Ignore the Hate, Ghost in the Shell SAC_2045 is Good

The new Ghost in the Shell is good

This isn’t up for debate. Not because I’m opposed to dissenting opinions but because the festering shitholes known as the comment sections and forum posts about this new series have made such a claim a necessity.

About three years ago, Ghost in the Shell: SAC_2045 was announced. After 14 years, Stand Alone Complex was getting a direct sequel, something that was welcome after the middle-of-the-road Arise series from 2013. Even better, it would be directed AND WRITTEN by Kenji Kamiyama, the same guy who directed and wrote the original SAC. As a bonus, he would be co-directing alongside Appleseed director Shinji Aramaki.

Production I.G. would be working on it (no surprise there) along with Sola Digital Arts. In a big surprise, the character designs would be handled by Ilya Kuvshinov, someone who is mostly known to me for making beautiful art that people always set as their Soundcloud thumbnails for some reason.

Just last year we got a sense of what this very production team, sans Kuvshinov, was capable of. They released the Netflix original Ultraman, the animated sequel to the legendary Tokusatsu show of the same name. It was a cool show that got praise at the time, for good reason. So you’d think that knowing that these same people were working on the new Ghost in the Shell that people would look at the two and think “ok, this is the kind of animation I can expect.”

Instead, a lot of stupid fucking people acted like they didn’t see it coming when the new Ghost in the Shell was entirely CGI. Now that it’s released, I’d like to believe that people realized they were wrong, but nope. So I’m coming out of my hiatus swinging to get you motherfuckers cultured.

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A Review of Netflix’s Ultraman

Look at any of Japan’s most prominent genres and you might notice how self-referential the country’s media is. The tropes and visual iconography seen in classic Mecha like 1988’s Gun Buster can be seen mimicked in everything from Gundam to other classics like Gurren Lagann. I think of this as a cultural signature of Japan that they love to pay homage to the art that inspires new works. It’s about embracing new while not forgetting the old.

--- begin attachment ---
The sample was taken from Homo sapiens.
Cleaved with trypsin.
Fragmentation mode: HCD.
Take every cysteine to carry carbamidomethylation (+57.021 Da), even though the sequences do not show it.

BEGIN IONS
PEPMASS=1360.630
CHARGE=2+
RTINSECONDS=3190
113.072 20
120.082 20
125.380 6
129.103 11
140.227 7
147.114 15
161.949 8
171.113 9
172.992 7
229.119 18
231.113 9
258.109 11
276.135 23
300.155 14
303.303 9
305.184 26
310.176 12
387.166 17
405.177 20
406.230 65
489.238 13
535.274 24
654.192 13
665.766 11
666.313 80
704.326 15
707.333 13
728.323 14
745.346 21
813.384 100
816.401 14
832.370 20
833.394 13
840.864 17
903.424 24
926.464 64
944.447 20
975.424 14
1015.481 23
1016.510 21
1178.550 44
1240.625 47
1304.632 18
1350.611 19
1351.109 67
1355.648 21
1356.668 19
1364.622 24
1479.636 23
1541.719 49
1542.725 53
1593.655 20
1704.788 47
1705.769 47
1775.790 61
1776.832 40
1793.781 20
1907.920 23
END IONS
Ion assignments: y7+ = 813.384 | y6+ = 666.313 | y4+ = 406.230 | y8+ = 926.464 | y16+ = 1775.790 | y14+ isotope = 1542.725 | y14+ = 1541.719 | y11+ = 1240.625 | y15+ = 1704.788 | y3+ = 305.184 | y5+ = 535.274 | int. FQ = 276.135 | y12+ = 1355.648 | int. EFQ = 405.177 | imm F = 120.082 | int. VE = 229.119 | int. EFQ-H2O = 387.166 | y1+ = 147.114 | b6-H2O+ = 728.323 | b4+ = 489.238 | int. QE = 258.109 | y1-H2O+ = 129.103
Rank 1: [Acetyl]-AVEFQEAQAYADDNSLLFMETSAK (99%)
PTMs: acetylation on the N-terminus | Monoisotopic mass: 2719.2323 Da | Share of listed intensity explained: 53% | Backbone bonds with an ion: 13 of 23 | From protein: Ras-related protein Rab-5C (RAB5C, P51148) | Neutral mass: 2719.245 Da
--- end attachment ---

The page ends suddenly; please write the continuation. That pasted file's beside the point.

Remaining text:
This past fall, SSSS Gridman hit the scene, especially committed to capturing the magic of classic Tokusatsu beyond visual cues. In the same vein, a new series on Netflix appears to have the same intentions, though arguably more accessible than Gridman. With sci-fi directors Kenji Kamiyama (Stand Alone Complex) and Shinji Aramaki (Appleseed) helming the series, I was dead set from the first trailer. Here is my review of the Netflix Original Series, Ultraman.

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What the New ‘Ghost in the Shell’ Needs To Accomplish

It was reported back in August that Production I.G. would be going forward with two new seasons of the acclaimed sci-fi series, Ghost in the Shell. Not only that, directors Kenji Kamiyama, previously responsible for the amazing Ghost in the Shell: Stand Alone Complex, and Shinji Aramaki (Appleseed) would be directing one season each.

With this comes excitement but also caution. Ghost in the Shell is one of my favorite series and in my view, the best sci-fi franchises of all time. However, it would be an understatement to say I.G. hasn’t made some missteps recently. This year alone, we got B: The Beginning, a show I enjoyed, but that was terribly marketed and is already obscure. Who could forget the FLCL sequels, the first of which was god awful and the second of which I haven’t finished but have heard was decent.

Having directors like these on the projects gives me hope, no doubt, but I can’t help but worry that this will just be a lifeless cash-in like FLCL Progressive. Especially after Arise, the latest animated entry that was met with mixed reception, and a poorly received live-action film (Oh look, I wrote about that). GITS needs to get back to its roots and this new series might just be the chance for that, but this new story needs to be built on a strong foundation.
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